Excerpts from a David Foster Wallace television interview
A good & very human 2003 interview with David Foster Wallace. A particularly good part, starting around 30:00:
...There's a difference though between being mildly bored, but then there's another kind of boredom... reading requires sitting alone by yourself in a quiet room. And I have friends – intelligent friends – who don't like to read because they get – it's not just bored – there's an almost dread that comes out, I think, here about having to be alone, and about having to be quiet.
When you walk into most public spaces in America, it isn't quiet anymore; they pipe music through. And the music's easy to make fun of, because it's usually really horrible music. But it seems significant that we don't want things to be quiet ever, anymore...
I don't know that I could defend it, but it seems to me to have something to do with when you feel like the purpose of your life is to gratify your self and to get things for your self and go all the time, there's this other part of you – the same part that's almost hungry for silence and quiet and thinking really hard about the same thing for maybe half an hour instead of thirty seconds – that doesn't get fed at all. And it makes itself felt in the body, in a kind of dread in here [rubs his abdomen].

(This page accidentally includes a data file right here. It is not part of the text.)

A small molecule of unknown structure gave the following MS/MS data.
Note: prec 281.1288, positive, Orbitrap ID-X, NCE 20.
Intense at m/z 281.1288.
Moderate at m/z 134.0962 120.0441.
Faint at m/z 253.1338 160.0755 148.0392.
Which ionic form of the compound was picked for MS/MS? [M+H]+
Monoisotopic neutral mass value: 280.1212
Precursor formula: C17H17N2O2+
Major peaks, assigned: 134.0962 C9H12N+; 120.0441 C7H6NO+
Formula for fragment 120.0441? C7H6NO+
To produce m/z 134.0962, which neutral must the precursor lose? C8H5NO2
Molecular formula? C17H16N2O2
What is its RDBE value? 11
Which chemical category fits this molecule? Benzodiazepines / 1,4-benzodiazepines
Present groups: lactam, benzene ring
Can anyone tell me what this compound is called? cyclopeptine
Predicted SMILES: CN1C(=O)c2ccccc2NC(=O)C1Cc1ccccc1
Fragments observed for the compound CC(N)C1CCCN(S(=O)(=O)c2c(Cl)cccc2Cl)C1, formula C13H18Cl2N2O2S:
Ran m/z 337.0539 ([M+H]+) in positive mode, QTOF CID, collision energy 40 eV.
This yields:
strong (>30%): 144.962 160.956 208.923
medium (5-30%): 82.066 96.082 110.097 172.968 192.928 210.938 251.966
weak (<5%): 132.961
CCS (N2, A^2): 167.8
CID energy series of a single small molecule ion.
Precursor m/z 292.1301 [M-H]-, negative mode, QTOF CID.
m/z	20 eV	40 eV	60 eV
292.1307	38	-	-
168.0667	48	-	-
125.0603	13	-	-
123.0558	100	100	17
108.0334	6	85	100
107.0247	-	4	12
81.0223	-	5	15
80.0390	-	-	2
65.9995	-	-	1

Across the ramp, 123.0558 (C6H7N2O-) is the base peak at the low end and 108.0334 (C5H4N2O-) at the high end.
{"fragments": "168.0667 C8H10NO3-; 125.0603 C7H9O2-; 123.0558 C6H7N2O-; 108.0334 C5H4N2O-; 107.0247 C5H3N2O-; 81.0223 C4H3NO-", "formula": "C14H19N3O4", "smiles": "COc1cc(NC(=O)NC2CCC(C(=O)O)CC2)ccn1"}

Also regarding television (around 42:30):
Particularly, now if you have a remote control, [when you get bored], you go to a different channel. And if you don't like that channel you go to a different channel.
One of the reasons I can't own a TV is I've started having this thing where I've become convinced there's something really good on another channel. And that I'm missing it. And so instead of watching, I'm scanning anxiously back and forth for this thing that I think I want, that I don't even know what it is.
...it's very stressful now. What it is is too much good stuff, combined with my sick little head that thinks there's always something a little better on the next [channel].
And all you have to do... you don't even have to get up now to change it. That was the problem. When it became easy – when you had to move your thumb to change it – that's when we were screwed.
Incidentally, this bit contains a good definition of FOMO, three years before the term was coined (a).